Frankie Quinn

Frankie Quinn (b.1966) was born into the Short Strand/Ballymacarrett community, where he still lives. He began taking photographs in 1982, documenting his community including its role in the conflict in Ireland. He has covered other areas of conflict including Israel/Palestine, Turkish Kurdistan and the Balkans.

As well as his native Belfast, he has exhibited in Australia, United States, France, Italy and Britain. He has remained independent as a freelance photographer servicing newspapers, magazines and books. Quinn holds an MFA in photography from the University of Ulster, Belfast and is currently Director of the Belfast Archive Project.

Short Strand, Belfast

In 1982, a camera club was set up in the local community centre. The Mac Airt Camera Club was part of an initiative devised by the photojournalist Buzz Logan and others who had already established a successful community photographic workshop in the Shankill area of the city.

At great expense, my father bought me a camera – an old Praktica but with sharp 35mm and 50mm Zeiss lenses. This was my passage into the world of photography.

Quinn quickly became fascinated with photography and was eager to learn alchemy, mixing chemical potions and then watching the latent images gradually appearing to make a print. It all seemed like magic to me. I carried a camera everywhere.

After about two years the club closed, the British government deemed the place a hotbed of subversives and withdrew funding. His father again stepped in and built a darkroom under the pigeon coop in the yard of their tiny house in Clyde Street.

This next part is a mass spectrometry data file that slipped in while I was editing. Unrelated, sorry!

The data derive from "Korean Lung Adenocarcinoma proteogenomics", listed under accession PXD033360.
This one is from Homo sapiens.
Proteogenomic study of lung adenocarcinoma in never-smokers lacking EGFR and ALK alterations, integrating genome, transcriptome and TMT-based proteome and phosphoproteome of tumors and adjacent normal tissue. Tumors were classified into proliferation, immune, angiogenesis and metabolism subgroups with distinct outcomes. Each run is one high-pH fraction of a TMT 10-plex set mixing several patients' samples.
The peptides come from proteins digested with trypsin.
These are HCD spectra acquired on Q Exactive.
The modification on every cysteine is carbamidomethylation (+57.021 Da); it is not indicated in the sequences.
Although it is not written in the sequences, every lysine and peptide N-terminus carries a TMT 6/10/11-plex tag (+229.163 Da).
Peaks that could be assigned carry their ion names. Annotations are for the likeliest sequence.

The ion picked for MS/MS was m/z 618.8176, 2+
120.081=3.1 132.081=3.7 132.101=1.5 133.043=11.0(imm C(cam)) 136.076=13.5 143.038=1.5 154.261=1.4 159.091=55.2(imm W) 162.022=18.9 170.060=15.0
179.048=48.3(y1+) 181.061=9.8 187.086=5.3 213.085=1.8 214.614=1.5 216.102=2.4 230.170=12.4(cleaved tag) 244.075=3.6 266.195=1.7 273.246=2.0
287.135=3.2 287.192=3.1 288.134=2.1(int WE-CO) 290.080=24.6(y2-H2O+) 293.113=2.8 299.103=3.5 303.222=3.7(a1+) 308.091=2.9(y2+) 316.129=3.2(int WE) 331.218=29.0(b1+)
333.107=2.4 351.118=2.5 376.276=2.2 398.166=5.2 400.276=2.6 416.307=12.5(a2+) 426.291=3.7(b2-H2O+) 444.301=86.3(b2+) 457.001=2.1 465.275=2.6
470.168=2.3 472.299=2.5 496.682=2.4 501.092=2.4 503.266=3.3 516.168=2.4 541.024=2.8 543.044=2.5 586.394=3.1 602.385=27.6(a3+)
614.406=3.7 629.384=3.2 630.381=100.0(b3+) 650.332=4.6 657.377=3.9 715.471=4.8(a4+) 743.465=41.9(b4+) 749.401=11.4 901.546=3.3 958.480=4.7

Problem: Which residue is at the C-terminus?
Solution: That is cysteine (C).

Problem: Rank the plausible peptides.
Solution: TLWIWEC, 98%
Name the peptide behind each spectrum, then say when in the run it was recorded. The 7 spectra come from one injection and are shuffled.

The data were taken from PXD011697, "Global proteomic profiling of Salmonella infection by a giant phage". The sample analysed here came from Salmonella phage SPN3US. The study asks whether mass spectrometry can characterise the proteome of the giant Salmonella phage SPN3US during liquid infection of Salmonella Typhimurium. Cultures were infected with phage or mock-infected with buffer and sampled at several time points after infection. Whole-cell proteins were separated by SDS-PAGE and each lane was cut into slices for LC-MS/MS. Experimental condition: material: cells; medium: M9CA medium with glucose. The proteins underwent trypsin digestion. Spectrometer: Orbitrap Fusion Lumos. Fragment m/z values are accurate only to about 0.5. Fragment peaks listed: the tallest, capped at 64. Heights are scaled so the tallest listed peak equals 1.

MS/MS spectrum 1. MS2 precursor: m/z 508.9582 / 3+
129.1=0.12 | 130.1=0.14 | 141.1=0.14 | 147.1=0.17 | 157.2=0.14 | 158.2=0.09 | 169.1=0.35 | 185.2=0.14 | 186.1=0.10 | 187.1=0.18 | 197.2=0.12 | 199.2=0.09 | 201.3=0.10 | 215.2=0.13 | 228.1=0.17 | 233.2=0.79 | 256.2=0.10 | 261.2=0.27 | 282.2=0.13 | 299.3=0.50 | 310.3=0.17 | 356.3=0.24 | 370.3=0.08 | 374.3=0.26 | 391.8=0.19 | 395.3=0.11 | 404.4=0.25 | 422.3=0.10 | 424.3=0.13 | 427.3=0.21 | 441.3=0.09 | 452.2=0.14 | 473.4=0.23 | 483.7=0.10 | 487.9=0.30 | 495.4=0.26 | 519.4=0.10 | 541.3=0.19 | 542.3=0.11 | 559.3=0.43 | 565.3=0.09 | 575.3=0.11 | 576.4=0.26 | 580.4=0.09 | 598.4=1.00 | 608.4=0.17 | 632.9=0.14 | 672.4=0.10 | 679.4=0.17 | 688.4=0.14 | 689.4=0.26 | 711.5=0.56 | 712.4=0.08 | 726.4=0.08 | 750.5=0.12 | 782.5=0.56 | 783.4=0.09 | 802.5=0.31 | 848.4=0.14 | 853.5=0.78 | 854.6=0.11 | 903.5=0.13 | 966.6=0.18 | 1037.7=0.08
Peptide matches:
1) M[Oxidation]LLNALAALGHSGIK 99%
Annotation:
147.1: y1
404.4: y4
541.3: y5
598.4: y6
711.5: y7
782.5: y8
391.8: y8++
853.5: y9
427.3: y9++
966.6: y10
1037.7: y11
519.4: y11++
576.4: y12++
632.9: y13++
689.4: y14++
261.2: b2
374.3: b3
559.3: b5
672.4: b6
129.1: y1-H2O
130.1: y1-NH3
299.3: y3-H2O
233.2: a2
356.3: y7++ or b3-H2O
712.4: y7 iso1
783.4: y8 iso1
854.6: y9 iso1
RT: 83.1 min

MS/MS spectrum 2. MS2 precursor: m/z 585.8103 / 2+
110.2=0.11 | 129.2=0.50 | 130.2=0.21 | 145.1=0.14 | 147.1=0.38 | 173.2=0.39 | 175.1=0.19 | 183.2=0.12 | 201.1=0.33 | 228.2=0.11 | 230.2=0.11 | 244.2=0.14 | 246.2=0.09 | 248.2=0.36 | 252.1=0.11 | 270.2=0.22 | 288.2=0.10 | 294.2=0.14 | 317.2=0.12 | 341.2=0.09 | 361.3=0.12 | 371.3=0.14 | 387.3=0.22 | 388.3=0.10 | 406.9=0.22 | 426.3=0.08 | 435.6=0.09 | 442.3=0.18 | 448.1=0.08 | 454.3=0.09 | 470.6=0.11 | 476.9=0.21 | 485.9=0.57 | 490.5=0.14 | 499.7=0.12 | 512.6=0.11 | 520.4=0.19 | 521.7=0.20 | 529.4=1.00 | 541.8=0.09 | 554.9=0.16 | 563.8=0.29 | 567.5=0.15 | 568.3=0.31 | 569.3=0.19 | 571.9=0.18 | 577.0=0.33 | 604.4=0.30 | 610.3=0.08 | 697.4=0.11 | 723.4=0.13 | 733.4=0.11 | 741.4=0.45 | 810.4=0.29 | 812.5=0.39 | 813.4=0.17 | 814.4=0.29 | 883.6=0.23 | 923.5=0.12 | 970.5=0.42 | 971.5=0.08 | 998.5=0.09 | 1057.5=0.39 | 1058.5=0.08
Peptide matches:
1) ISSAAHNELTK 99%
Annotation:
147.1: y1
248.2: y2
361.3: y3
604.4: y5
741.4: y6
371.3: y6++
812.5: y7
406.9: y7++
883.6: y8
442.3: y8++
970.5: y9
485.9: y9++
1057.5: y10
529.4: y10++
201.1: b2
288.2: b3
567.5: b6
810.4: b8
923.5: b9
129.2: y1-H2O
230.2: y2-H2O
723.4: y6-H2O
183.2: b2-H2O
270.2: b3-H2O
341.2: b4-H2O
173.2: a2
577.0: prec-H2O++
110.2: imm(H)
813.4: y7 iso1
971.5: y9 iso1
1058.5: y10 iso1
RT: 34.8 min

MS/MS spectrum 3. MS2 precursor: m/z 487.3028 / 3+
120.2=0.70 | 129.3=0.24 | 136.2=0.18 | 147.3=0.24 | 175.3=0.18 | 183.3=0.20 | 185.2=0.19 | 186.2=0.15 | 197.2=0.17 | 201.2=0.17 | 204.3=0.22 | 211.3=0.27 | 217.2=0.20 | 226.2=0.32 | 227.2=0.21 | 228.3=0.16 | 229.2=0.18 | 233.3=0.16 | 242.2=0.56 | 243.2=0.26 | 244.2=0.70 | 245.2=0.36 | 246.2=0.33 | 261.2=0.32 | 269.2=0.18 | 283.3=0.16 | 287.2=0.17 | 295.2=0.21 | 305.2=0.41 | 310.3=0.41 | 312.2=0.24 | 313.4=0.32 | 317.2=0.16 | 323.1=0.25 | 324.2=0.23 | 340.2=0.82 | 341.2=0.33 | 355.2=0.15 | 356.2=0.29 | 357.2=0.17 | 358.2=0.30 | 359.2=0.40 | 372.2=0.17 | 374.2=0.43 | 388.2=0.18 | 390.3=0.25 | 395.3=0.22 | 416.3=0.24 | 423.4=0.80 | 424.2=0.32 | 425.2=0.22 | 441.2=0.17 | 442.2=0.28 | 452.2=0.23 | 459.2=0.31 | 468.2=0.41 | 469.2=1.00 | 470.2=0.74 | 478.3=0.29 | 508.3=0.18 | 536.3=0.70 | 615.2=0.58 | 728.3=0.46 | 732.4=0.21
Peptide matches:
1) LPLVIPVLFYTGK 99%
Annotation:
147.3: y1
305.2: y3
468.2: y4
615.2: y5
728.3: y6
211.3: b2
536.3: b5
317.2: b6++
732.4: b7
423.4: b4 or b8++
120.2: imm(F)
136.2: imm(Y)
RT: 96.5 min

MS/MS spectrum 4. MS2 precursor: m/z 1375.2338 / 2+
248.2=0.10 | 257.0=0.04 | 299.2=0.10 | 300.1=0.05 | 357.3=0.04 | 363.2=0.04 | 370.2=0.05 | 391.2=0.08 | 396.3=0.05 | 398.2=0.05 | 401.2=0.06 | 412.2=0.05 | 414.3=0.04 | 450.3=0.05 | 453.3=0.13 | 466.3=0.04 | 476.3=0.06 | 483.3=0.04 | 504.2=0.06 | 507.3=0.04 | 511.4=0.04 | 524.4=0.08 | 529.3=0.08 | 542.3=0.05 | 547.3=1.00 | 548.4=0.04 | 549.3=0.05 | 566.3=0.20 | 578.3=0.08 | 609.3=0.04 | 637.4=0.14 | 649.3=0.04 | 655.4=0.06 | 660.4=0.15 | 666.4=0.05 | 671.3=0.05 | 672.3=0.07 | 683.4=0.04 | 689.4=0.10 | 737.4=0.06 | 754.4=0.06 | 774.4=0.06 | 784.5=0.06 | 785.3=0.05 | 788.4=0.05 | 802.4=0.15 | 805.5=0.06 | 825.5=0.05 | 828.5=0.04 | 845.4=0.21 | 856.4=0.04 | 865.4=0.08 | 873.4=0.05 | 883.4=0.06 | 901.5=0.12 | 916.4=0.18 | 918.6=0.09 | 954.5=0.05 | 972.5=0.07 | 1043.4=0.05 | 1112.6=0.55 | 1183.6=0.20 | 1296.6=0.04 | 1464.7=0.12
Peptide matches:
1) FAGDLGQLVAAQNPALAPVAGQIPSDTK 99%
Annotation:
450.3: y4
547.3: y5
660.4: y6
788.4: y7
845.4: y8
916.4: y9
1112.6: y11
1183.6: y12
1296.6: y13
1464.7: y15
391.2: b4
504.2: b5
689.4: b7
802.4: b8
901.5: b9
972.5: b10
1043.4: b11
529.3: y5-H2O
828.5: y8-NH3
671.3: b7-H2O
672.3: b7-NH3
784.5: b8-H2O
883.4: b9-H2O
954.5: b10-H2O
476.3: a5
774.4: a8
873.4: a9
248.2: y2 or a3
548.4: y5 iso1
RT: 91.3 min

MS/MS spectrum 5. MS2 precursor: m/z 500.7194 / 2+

Peacewalls

From the outset, Quinn was aware of the potential of the camera as the tool to capture the world around him, which by the early 1980s was changing rapidly due to housing re-development. The transformation taking place was to have a profound effect on the community, as streets that had stood for generations were levelled.

Quinn has a formidable body of work behind him, in terms of social documentary increasingly invaluable. His work is contemplative and full of enquiry. His photographs cover not only the period of re-development, showing the old streets just before they disappeared but also the new houses and streets that sprung up to replace them. They also contain many pictures of the characters, individuals and groups, young and old, enjoying themselves at play or during a night out while others reflect some of the experiences the community endured during periods of conflict in the 1980s and 1990s.

Frankie Quinn published Interface Images in 1994, his first book of ‘peaceline’ photography studies A Photographic report of the barricades put up by the opposing sides in Northern Ireland 1980. It was the year of the first paramilitary ceasefires in Northern Ireland. Four years later, the Good Friday Agreement attempted to divert conflict into the political process, with patchy success and conspicuous intransigence from many.

Frankie Quinn makes his world and his work look effortless, his social framing is intuitive and immersive and demonstrates extraordinary works of photojournalism.